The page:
Tracks Deputy Editor Ben Bugden vents his frustration at the loss of the secret spot.
|Tracks Deputy Editor Ben Bugden vents his frustration at the loss of the secret spot.|
I was enjoying a bit of downtime in the office the other day, looking at maps of the east coast and dreamily planning imaginary surf trips, when my mind wondered back to a mind blowing surf I lucked into a few years ago.
I was in the area surfing a few of the better-known waves with a mate when I met a few of the local boys I half-knew in between surfs. We got to chatting and discussing the conditions when one let slip that it might be ideal for a certain reef set-up off the beaten track. The others looked at him accusingly, but realised we weren’t going to let it go, so they reluctantly [and perhaps somewhat fearful of the repercussions] agreed to let us tag along.
The break itself is not exactly what you would call easily accessible - a good hour walk each way mixed in with steep hills and a few hundred stairs, but when we finally arrived it soon became clear that every step was worth it. After pushing through a tightly packed tunnel of bush on hand and knee, we emerged to witness a four-foot A-frame flawlessly reel off along a shallow shelf, and the best part - not a soul in sight. It was the sort of session that restores your faith in humanity. I remember feeling so privileged to have been trusted enough by the boys to be shown this place and I perfectly understood what my part of the bargain was. To keep my mouth shut, and if I ever came back, pass it on to a trusted mate if I must.
Wanting to continue my reminiscing, and looking for something to connect me to that day, I brought up the lazy mans brain [google] and typed in the name of the break, the area, the closest beach and finally the word surf. ‘There’s no way’, I thought to myself as I clicked the search button. I nonchalantly began reading the top result, not expecting anything, when to my horror I realised I was actually reading detailed instructions on how to find the wave, what conditions it worked on and it’s GPS co-ordinates [which are wrong thankfully]. I clicked through to the well-known site [that shall remain nameless because I don’t want to give it any more traffic] to find out more. Distraught locals and others who have experienced the place had left comments full of both anger and despair, pleading for it to be taken down, but judging by the dates the comments were left [some as far back as 2008] to no avail. The site claims that if you are unhappy about a secret spot being blown out you can contact them and they will review it, but I guess comments don’t count? The worst part is that it is surfers themselves that are posting the details. So it had to be someone who was trusted to the secret that has posted it for all the wicked vans in Australia to see.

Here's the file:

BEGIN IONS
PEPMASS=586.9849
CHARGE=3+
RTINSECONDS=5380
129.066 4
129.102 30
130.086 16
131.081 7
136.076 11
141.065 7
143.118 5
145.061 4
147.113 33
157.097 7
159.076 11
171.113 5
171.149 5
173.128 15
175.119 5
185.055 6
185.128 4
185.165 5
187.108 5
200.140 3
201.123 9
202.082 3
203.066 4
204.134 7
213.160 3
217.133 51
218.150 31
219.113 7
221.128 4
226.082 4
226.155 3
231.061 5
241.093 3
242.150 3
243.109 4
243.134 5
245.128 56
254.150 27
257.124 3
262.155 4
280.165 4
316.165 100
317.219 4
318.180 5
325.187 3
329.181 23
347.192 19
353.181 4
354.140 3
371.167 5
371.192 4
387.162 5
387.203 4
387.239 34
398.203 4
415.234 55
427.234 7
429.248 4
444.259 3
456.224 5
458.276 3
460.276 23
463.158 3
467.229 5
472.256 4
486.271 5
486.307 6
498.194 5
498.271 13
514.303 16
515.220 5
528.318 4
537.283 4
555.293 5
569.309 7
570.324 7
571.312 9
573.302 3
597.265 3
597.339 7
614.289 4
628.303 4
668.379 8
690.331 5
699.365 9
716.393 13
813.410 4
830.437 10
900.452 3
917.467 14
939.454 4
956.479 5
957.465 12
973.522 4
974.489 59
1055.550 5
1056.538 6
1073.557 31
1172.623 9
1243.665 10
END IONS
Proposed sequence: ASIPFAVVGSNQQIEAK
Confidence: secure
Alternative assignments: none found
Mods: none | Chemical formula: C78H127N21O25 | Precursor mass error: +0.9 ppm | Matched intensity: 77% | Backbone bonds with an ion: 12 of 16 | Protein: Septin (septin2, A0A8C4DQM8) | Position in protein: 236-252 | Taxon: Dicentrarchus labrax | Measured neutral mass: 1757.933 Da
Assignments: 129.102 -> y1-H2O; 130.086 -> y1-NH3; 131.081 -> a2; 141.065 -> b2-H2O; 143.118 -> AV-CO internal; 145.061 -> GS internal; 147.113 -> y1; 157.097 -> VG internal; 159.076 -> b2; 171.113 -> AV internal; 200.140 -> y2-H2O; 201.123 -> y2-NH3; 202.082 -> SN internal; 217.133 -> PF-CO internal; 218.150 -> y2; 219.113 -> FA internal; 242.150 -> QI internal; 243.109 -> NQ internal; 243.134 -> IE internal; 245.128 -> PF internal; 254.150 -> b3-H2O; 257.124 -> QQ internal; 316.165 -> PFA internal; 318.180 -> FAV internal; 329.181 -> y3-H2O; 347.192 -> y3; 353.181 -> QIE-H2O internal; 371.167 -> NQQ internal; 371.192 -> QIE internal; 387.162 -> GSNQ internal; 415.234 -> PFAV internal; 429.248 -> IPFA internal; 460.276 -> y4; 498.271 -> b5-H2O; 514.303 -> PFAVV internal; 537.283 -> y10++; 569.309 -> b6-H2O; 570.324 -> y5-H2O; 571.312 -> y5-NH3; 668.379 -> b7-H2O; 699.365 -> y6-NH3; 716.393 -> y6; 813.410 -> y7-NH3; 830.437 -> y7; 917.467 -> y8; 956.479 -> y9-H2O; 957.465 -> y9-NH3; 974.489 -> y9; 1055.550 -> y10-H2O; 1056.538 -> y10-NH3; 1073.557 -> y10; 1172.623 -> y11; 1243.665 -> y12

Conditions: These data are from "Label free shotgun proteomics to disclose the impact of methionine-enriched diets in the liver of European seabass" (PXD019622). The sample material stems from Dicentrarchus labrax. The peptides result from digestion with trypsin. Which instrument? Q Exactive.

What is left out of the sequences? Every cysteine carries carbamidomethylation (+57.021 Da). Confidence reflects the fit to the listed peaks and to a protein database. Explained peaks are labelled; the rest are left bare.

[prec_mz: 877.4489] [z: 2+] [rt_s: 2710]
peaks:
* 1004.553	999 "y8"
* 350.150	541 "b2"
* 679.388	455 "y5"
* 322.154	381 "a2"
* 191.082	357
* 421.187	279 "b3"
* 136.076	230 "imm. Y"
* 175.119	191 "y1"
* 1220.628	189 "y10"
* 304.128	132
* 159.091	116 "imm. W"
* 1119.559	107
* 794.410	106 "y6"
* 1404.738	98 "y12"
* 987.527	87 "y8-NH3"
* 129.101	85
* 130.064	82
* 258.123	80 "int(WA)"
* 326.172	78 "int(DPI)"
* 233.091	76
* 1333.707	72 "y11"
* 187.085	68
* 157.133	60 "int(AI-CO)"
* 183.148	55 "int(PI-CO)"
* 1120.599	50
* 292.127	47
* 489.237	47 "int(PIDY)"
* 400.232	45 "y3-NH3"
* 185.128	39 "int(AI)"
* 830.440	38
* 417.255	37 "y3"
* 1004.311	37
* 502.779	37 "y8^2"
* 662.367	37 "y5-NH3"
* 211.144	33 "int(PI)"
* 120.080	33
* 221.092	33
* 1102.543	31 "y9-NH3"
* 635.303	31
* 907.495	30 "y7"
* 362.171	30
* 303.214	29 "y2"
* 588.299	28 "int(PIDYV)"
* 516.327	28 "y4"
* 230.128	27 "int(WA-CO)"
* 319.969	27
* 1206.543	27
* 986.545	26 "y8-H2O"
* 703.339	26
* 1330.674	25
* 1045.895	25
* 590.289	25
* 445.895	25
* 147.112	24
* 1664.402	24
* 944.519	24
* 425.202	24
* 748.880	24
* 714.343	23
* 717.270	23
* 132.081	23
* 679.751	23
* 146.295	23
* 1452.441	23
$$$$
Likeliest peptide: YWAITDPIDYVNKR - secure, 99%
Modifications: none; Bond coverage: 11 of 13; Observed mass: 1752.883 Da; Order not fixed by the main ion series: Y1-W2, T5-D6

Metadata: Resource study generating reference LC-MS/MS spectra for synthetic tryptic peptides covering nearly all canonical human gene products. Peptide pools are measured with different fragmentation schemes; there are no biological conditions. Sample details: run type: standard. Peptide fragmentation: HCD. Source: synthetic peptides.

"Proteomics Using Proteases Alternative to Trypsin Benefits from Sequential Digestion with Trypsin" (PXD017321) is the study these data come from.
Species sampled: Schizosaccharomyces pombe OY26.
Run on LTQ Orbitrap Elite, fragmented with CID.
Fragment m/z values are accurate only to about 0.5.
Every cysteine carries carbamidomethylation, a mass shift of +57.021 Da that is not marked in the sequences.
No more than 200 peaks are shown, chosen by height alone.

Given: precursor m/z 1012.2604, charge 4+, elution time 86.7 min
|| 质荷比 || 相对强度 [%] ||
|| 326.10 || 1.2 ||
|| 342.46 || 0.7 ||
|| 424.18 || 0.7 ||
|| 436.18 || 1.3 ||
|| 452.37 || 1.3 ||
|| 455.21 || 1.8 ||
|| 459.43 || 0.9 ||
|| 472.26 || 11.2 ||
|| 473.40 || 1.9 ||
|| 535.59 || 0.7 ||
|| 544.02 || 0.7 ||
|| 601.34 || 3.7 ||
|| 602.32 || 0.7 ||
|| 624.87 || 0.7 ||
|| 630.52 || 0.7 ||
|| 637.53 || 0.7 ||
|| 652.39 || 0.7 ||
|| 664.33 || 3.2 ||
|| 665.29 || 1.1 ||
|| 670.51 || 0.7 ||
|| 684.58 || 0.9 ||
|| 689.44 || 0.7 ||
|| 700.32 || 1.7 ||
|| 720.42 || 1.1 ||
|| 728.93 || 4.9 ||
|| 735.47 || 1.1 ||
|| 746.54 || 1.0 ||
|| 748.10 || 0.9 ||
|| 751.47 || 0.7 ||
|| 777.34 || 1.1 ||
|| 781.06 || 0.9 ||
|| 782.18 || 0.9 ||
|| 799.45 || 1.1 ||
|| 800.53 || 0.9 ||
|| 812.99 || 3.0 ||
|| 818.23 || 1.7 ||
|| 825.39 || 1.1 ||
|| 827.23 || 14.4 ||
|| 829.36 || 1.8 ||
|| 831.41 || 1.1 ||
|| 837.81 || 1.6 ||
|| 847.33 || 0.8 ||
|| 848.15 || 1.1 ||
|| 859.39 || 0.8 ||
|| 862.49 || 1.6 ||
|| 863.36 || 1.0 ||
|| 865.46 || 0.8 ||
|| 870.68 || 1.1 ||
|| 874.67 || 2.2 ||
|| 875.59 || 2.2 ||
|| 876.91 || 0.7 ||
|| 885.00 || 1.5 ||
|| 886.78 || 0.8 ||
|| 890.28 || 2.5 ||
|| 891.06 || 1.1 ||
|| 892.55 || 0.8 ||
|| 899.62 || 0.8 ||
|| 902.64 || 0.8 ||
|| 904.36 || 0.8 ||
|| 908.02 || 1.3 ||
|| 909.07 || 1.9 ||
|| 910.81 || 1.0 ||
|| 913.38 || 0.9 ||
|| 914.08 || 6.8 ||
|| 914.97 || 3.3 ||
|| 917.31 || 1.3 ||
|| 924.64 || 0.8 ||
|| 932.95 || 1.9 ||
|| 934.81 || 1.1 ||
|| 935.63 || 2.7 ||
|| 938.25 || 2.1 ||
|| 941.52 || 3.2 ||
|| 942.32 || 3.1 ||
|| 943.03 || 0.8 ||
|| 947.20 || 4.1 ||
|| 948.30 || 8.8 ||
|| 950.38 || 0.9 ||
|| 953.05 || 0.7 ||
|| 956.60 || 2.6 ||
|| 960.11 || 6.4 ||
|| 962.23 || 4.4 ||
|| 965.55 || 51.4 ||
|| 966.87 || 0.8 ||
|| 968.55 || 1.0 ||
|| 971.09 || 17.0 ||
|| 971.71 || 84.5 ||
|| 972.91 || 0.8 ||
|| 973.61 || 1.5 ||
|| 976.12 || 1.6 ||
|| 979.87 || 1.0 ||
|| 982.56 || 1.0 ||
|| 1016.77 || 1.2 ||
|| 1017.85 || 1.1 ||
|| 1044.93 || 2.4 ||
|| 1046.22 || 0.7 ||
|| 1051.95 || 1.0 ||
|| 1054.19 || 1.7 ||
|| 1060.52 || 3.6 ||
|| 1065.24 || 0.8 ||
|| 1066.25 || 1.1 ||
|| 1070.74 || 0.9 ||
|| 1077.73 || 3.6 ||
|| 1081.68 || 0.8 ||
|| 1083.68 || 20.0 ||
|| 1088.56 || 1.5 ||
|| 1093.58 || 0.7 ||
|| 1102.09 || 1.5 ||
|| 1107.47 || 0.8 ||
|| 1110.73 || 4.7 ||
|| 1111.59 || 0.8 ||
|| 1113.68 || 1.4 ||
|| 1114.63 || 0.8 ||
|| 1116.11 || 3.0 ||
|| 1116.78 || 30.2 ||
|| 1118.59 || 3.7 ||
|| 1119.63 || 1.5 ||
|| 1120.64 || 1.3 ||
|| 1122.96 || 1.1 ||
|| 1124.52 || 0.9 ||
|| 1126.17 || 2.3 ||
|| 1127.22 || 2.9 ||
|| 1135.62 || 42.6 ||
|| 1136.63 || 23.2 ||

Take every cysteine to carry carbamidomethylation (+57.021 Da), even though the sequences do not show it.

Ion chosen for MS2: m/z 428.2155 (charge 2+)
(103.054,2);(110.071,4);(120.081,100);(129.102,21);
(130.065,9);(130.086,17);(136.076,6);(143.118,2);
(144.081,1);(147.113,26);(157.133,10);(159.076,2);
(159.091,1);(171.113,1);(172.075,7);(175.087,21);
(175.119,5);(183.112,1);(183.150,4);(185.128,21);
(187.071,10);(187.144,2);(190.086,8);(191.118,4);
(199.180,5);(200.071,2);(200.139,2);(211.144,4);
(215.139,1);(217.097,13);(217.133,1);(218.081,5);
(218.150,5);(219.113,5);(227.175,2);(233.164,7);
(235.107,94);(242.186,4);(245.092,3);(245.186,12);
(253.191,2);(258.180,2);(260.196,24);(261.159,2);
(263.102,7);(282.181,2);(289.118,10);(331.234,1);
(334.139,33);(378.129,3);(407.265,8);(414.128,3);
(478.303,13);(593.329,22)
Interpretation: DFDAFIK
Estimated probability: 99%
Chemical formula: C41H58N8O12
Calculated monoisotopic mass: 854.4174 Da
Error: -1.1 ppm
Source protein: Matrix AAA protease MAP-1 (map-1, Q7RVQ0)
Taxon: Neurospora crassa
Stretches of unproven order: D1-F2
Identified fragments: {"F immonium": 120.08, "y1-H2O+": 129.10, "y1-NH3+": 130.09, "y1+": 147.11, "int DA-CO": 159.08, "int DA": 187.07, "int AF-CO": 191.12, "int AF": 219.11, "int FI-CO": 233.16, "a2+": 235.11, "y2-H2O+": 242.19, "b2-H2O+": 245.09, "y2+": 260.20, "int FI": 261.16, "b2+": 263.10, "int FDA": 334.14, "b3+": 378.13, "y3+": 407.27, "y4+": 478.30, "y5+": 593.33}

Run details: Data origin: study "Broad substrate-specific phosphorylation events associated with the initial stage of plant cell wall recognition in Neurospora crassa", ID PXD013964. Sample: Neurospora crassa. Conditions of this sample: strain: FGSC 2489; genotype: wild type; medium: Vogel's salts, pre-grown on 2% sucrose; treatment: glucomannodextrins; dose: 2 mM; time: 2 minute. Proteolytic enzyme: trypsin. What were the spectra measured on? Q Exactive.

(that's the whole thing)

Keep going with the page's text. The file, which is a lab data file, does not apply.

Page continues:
Fuming, I began venting to anyone within earshot, but that was before I remembered that not too long ago I myself was heading overseas for a holiday, and not familiar with the area, scoured the net in search of the closest waves to my destination, and guess which site pointed me in the right direction. Hmmm, controversial. Tracks itself has been accused of letting the cat out of the bag in the past. Maybe it’s true, but that was more than likely due to ignorance, a different time and the fact that surfing wasn’t society’s favourite pastime back then. But it is now a strict policy not to name spots to protect the surfing oasis, and a lot of the time the staff aren’t even privy to the information. And we certainly don’t print detailed directions and GPS co-ordinates!
My stance is this: In this day and age it’s all well and good to publish the well known and established spots to give travelling surfers a chance to sample some waves on their journey, but to blow out a secret local treasure? That is just not on. It goes against everything in surfing’s unwritten law. Surely there has to be some sort of filtering by those running these sites to limit this happening?